Discussions about reducing CO2 emissions often have a dismal tone, saying that we can’t reduce emissions without a drastic reduction in living standards. Sometimes the inference is that we should do nothing, other times that we should embrace drastically lower living standards (but probably won’t). Most people share this intuition to some extent, particularly as regards activities like driving, that seem central to a modern lifestyle. So, it’s striking to see what’s been happening to per capita gasoline consumption in the US
There’s a lot going on here: prices, fuel economy regulations, ethanol and general cultural shifts which have reduced distances driven. But the big point is that this drastic decline has happened with only modest policy measures, and without any obvious impact on living standards (US living standards haven’t done well in the 2000s, but for entirely different reasons). Looking ahead, Obama’s fuel economy regulations and sustained high prices should drive US gasoline consumption much lower.
58 thoughts on “The good news”
Typo, I meant tradeoff of security of price and supply for decreased storage costs.
There are satellites out there which measure the energy entering the earth’s atmosphere and the energy leaving it. There is more energy going in than coming out. And the gap in outgoing corresponds to the absorption frequency of CO2. Now go find a scientist (or anyone who understood their high school science teacher) who will argue that something absorbing more energy than it is emitting is not going to get hotter. When you have found one, you can sell them shares in a company manufacturing perpetual motion machines.
And, BTW, your scientists indulging in groupthink include the heads of all the major scientific bodies – not climate scientists, just scientifically literate. Sheesh. You must have a very finely tuned search engine.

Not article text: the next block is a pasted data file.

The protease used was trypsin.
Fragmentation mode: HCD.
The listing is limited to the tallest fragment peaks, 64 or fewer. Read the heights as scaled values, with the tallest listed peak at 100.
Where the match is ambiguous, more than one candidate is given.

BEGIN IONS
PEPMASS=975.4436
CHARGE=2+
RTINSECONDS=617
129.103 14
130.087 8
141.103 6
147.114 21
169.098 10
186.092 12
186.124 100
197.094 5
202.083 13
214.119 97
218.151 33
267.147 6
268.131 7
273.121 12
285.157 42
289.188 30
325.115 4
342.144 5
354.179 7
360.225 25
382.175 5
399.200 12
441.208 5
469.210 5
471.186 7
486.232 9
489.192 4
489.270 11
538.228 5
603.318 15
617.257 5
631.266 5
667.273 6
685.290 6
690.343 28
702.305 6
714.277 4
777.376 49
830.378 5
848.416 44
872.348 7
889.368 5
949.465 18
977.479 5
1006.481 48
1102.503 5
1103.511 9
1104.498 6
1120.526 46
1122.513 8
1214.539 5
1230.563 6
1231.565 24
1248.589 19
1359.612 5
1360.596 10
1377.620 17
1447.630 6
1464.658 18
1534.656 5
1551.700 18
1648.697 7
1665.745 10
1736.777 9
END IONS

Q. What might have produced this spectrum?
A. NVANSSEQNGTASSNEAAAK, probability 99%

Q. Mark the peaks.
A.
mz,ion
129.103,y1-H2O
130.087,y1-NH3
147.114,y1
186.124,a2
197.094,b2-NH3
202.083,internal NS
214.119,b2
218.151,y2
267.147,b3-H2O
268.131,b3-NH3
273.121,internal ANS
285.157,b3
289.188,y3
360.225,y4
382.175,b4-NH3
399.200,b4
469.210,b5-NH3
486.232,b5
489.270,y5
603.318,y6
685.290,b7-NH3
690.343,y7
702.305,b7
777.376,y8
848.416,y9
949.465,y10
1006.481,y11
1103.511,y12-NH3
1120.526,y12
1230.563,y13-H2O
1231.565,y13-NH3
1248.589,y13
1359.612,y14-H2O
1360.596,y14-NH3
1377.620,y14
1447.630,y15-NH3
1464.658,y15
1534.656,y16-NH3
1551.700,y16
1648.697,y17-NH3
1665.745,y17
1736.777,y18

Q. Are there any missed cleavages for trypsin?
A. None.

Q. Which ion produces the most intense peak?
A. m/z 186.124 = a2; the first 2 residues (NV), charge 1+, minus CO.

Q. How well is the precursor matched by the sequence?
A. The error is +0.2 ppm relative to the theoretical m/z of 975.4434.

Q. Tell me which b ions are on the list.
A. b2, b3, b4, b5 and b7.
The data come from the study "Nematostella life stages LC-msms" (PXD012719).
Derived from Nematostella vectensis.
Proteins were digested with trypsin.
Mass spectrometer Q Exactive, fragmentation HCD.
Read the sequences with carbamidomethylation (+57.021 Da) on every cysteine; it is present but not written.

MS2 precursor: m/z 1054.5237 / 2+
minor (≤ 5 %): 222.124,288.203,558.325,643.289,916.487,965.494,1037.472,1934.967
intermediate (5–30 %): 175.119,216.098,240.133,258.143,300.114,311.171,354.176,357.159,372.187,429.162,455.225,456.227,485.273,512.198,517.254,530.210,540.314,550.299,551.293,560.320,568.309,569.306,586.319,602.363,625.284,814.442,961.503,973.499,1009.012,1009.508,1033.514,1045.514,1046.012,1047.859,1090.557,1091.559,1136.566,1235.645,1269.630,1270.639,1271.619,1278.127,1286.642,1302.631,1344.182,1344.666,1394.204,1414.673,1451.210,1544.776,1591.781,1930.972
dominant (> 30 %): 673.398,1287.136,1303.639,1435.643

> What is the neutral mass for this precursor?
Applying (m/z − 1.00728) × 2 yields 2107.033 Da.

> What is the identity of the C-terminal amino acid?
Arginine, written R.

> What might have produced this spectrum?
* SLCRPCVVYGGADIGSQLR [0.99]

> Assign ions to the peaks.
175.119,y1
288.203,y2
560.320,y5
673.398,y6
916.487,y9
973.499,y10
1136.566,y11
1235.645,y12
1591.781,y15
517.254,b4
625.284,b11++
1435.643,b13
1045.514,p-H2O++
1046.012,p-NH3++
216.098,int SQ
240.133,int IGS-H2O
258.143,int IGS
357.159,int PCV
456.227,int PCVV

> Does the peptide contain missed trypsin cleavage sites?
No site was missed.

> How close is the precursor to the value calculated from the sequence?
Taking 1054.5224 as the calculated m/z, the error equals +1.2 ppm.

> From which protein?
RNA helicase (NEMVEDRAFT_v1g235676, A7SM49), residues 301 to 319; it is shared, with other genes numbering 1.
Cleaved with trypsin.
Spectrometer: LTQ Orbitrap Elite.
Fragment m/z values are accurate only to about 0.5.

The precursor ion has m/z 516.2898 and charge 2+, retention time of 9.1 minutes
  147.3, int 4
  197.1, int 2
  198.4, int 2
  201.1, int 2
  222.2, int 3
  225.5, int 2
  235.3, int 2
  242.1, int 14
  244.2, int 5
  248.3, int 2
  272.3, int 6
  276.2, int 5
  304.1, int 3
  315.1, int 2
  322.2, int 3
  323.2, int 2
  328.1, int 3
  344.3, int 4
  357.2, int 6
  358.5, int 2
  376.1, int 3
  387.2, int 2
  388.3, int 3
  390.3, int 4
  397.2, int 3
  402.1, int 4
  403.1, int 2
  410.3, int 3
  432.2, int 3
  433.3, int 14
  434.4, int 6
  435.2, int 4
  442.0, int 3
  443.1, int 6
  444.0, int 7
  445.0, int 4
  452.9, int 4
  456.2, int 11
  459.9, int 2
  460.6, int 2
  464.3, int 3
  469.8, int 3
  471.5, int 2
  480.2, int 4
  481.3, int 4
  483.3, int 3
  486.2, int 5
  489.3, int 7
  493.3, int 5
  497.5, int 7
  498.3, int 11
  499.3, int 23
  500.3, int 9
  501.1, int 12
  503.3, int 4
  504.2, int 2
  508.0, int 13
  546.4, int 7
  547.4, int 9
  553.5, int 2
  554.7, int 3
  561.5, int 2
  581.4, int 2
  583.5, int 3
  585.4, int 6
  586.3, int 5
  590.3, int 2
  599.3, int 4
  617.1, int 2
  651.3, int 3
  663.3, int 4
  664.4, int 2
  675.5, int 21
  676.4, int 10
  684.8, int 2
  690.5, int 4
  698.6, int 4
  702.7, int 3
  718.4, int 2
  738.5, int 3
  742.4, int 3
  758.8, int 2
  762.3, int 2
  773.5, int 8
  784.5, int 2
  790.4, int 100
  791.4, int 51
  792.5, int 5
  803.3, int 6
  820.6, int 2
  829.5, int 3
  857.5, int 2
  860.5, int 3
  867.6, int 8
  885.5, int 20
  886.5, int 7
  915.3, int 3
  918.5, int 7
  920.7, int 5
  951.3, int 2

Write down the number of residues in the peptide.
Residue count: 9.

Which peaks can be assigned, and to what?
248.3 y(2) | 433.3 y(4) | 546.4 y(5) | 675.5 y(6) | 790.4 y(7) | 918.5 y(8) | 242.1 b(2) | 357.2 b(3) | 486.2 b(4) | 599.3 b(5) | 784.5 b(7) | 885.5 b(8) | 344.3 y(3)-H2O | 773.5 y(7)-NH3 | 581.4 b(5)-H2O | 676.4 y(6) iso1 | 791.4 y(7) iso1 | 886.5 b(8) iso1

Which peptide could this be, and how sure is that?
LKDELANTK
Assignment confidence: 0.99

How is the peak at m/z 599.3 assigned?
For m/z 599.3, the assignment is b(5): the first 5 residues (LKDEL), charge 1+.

Quite so. Not true
Scotsmancommunist would behave in such a way!
Terje, you haven’t really gotten away from the fact that all of the Climategate claims were scrutinised in exhaustive detail by completely independent groups (eight times as I understand it) and absolutely nothing turned up of substance. I mean, the CRU people were pissed off at vexatious FOI applicants. And this is news? You can’t blithely say “oh it’s just for noting” that Climategate is a continuing saga, when it is only of importance to the denialosphere echo chamber of Watts and Bolt etc. It’s not of any importance to anyone who hasn’t drunk the grand conspiracy kool-aid. So I ask again, have you?
I’m minded to offer a substantive analysis of the “no true Scotsman” (NTS) fallacy but until that moment I would say that assertions that an argument meets the criteria for NTS may turn out upon examination to be a different well known fallacy — strawman.
The proposer of NTS alleges that the person guilty of advancing this formof argument is being arbitrary in his/her criteria, picking boundaries to suit his/her own claims, but this assertion needs to be proved rather than merely advanced as if this settled matters.
If the parameters of the claims made by the person alleged to be guilty are non-arbitrary, open to falsification, and are indeed foundational — if for example, the concept of “true Scotsman” was well-established and measurable and had sufficient coherence to be a single thing differentiated from the rest of the world, then we’d have to call NTS something else.
tgs @53, the phrase “actually are self-proclaimed communists, or patently don’t give a fig for the idea of individual liberty” leaves open the possibility that the “self-proclaimed communists” and the people who “patently don’t give a fig for the idea of individual liberty” are different people.
I’m not qualified to investigate the details, but recent modelling seems to suggest efficiency standards are unhelpful and result in higher costs of abatement compared to a carbon price. Even a carbon price and efficiency standards result in higher costs:
It is worth reading the comments, as there are some links to the source material.